April 24, 2023

Osteoporosis and Bone Health: Are You at Risk?

Posted by Health Hispanica
Osteoporosis and Bone Health

There are no bones about it: osteoporosis is crushing. Someone with advanced osteoporosis may break a bone by a simple action, such as bumping into something or even sneezing. The weakening of bones may shatter them physically and psychologically. 

In the United States, osteoporosis affects over 10 million Americans who are 50 and older. White women were once considered the highest at-risk group. However, new research shows that Hispanic women have the same or higher risk for osteoporosis than white women.

Osteoporosis cases are projected to increase dramatically over the next decade. Read on to learn how you can prevent osteoporosis by taking care of your bones today.

What is Osteoporosis?

Osteoporosis is a bone disease characterized by progressive bone weakening. The word “osteoporosis” literally means “porous bones” in Latin. Bones are made of living tissue that continually evolves: old bones break down, and new bones form. In osteoporosis, the bone loss rate exceeds the bone formation rate, resulting in decreased bone density and strength. 

Osteoporosis increases the risk of fracture, resulting in pain, disability, and psychological effects. The most common fractures include the spine, hip, and wrist. Recovery often requires surgery and long-term rehab. Osteoporosis fractures may result in permanent pain, numbness, weakness, and the inability to perform daily tasks. It may also lead to anxiety, depression, and a loss of self-confidence.  

The good news is that osteoporosis is preventable and treatable. Individuals can reduce their risk of bone decay and fractures by taking steps to maintain bone health.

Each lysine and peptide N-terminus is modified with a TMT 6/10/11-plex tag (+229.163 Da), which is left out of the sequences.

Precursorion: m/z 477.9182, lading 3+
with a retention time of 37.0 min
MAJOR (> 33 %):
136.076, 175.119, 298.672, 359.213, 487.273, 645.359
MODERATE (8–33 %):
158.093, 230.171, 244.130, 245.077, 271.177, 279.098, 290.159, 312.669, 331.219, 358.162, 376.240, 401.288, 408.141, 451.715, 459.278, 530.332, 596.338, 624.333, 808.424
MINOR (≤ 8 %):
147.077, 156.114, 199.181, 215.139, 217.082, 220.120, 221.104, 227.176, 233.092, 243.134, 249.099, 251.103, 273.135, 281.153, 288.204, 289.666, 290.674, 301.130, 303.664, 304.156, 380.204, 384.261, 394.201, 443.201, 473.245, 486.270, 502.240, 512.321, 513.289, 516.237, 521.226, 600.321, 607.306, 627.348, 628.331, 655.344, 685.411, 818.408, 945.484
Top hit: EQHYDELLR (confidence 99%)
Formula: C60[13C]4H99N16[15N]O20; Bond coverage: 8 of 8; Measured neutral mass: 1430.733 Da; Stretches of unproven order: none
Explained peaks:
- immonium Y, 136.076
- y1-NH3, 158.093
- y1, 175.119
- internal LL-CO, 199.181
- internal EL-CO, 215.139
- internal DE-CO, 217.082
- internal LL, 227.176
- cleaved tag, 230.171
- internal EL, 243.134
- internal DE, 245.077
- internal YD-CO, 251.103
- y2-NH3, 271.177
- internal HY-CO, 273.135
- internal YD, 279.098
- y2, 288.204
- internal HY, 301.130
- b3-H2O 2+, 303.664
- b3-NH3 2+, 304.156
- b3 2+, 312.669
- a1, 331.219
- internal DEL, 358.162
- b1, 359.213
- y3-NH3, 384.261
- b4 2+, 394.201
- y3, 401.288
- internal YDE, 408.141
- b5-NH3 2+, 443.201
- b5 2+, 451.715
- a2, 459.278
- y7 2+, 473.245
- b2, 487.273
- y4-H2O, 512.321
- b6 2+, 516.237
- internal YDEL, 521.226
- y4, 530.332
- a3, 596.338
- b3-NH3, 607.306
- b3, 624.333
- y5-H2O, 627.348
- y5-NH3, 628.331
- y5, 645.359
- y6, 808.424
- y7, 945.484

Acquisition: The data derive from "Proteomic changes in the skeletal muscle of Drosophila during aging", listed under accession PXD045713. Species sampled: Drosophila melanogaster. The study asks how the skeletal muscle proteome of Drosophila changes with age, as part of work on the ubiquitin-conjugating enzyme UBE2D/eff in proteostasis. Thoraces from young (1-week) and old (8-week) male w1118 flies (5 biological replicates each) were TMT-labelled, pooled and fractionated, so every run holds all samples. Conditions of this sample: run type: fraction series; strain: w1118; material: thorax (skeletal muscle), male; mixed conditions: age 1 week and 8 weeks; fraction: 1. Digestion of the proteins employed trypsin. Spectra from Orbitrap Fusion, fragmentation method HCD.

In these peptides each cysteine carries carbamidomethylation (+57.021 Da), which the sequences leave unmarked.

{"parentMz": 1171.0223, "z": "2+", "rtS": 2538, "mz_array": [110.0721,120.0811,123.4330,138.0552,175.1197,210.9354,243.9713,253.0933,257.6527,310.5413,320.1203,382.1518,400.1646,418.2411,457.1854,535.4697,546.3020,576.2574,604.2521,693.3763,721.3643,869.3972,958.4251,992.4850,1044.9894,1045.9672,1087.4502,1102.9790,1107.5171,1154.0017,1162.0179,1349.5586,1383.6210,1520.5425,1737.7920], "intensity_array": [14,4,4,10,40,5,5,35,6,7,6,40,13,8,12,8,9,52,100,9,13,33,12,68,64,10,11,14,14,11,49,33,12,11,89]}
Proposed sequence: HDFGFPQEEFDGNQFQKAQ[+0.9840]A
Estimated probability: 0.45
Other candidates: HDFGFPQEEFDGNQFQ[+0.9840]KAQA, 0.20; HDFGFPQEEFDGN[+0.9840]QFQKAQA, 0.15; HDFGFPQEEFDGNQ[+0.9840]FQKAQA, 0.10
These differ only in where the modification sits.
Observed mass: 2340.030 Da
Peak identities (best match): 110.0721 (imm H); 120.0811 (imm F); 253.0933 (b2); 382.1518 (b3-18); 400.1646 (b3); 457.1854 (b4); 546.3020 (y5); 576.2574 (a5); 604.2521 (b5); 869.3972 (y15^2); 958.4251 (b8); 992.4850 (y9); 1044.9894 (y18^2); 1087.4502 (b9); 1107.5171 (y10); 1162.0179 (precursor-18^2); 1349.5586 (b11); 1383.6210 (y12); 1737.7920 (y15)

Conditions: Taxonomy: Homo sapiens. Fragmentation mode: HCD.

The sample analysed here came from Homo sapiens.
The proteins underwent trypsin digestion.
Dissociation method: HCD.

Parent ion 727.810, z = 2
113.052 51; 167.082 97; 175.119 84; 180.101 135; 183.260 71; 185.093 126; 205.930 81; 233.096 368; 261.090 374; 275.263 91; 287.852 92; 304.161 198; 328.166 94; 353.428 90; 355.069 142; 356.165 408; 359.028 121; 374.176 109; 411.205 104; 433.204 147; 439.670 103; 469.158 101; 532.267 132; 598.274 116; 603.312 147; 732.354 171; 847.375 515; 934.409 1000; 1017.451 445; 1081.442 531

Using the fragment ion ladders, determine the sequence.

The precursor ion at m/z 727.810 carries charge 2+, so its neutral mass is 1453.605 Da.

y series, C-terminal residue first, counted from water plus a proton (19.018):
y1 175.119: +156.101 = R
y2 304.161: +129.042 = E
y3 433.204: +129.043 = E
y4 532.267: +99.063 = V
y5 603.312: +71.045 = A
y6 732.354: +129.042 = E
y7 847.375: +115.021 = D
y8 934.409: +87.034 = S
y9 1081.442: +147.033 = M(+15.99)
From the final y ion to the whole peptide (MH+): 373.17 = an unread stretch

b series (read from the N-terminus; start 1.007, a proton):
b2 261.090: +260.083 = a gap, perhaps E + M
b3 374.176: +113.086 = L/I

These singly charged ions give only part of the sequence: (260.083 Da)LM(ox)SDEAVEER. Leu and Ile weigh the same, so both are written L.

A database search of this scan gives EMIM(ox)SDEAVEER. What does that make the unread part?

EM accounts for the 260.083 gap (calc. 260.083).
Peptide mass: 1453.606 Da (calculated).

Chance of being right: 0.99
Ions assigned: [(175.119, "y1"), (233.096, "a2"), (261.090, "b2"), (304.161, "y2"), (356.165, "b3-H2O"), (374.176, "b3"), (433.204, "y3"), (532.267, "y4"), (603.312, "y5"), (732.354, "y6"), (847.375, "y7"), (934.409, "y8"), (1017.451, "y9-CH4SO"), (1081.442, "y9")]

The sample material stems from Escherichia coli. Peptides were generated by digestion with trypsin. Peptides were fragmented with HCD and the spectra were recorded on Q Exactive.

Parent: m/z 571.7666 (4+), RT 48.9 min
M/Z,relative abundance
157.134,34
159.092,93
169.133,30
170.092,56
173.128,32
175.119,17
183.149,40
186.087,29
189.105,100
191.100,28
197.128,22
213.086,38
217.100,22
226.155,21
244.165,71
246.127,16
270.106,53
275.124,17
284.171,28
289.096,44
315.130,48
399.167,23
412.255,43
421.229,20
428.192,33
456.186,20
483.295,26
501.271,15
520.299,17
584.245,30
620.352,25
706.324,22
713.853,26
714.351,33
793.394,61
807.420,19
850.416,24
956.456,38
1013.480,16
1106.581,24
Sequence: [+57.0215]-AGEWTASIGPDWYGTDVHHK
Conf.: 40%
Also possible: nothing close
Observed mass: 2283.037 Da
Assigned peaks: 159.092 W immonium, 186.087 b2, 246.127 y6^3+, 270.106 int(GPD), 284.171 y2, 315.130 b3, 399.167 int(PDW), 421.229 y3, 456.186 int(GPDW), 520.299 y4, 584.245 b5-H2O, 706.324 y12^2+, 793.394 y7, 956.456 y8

What Causes Osteoporosis?

Osteoporosis is believed to be caused by nutritional deficiencies, hormonal changes, and lifestyle choices. The risk of developing osteoporosis is influenced by a combination of genetic, environmental, and behavioral conditions. Some of the contributing factors to the loss of bone density are:

  1. Aging: Bone mass and density naturally decrease as people age, making bones more susceptible to fractures.
  2. Hormonal changes: Estrogen and testosterone play essential roles in maintaining bone density. Women experience a rapid loss of bone mass in the first few years after menopause when estrogen levels decline.
  3. Nutritional deficiencies: Calcium and vitamin D are essential for bone health. A lack of these nutrients can contribute to weakened bones.
  4. Medication: Long-term use of corticosteroids, thyroid hormones, and some anticonvulsant medications can increase the risk of osteoporosis.
  5. Medical conditions: Certain conditions, such as hyperthyroidism, celiac disease, and kidney disease, can contribute to bone loss.
  6. Lifestyle factors: Lack of physical activity, smoking, and excessive alcohol consumption can all contribute to weakened bones. 

Signs and Symptoms of Osteoporosis 

Osteoporosis does not cause many noticeable signs or symptoms in the early stages. In fact, a fracture may be the first red flag. As the condition progresses, signs and symptoms may include:

  1. Back pain (caused by a fractured or collapsed vertebra)
  2. Loss of height (from compression fractures in the spine)
  3. Rounded shoulders and stooped posture (dowager’s hump)
  4. Bone fractures from minimal trauma (especially in the hip, wrist, or spine)
  5. Decreased mobility and flexibility due to pain or stiffness in the joints 

At-risk individuals should receive regular bone density tests. This will help detect the condition early and prevent fractures from occurring. Several common risk factors of osteoporosis are:

  1. Age: 65 and older 
  2. Gender: Women 
  3. Family History: Genetics 
  4. Low body weight: A BMI of less than 18.5 
  5. Medical conditions: Hyperthyroidism, celiac disease, inflammatory bowel disease, and kidney disease